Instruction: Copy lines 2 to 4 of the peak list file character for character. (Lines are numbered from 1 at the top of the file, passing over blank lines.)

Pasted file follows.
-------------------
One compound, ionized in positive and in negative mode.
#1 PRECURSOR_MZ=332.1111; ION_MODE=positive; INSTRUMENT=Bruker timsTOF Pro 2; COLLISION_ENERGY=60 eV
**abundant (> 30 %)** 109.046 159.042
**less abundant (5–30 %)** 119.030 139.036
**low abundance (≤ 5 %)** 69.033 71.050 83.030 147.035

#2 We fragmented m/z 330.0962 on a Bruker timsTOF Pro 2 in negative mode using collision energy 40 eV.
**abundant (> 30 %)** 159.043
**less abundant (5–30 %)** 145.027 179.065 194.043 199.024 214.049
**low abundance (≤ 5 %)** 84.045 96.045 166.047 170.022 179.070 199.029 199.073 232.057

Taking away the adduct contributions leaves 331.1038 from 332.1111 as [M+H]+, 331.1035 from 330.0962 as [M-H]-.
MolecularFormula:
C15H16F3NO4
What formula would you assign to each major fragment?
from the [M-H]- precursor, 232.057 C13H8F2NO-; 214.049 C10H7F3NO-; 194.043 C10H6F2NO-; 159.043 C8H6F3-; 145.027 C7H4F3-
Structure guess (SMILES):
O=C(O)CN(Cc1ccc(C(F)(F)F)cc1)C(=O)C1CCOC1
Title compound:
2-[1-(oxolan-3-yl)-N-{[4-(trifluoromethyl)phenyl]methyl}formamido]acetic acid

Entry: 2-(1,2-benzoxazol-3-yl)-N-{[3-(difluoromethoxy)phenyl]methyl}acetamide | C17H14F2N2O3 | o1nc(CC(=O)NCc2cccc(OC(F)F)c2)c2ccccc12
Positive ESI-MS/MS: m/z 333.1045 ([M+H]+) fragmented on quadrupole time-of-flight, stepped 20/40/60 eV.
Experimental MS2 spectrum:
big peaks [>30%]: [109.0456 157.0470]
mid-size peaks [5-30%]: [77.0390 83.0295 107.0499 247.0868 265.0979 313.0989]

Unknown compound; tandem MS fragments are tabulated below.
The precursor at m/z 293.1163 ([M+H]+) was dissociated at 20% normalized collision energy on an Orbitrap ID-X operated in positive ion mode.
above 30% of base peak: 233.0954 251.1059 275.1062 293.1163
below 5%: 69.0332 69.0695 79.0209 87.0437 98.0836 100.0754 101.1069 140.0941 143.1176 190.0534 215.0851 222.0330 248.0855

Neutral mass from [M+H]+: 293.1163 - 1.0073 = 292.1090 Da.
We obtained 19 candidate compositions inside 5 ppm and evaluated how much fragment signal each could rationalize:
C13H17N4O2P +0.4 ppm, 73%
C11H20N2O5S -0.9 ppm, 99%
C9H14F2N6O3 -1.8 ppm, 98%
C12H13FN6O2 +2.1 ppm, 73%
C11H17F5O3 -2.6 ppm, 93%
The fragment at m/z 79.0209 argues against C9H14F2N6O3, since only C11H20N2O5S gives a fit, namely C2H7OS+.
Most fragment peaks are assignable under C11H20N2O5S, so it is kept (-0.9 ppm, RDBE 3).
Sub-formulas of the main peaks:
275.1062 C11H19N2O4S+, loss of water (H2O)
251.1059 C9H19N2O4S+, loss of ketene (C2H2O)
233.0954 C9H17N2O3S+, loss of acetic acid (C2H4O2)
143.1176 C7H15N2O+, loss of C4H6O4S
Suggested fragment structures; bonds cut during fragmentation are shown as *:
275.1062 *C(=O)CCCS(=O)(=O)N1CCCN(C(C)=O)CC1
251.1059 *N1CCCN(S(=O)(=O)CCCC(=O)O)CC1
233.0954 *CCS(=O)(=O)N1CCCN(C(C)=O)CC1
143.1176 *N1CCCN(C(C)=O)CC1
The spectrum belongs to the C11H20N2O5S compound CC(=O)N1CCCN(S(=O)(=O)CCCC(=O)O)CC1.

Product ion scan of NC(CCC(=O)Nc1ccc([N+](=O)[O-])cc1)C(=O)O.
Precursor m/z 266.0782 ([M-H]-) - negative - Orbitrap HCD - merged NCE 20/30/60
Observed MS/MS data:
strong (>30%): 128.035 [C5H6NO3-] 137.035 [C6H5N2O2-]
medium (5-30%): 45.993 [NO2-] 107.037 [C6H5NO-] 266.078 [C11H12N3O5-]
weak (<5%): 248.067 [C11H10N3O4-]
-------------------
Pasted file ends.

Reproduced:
#1 PRECURSOR_MZ=332.1111; ION_MODE=positive; INSTRUMENT=Bruker timsTOF Pro 2; COLLISION_ENERGY=60 eV
**abundant (> 30 %)** 109.046 159.042
**less abundant (5–30 %)** 119.030 139.036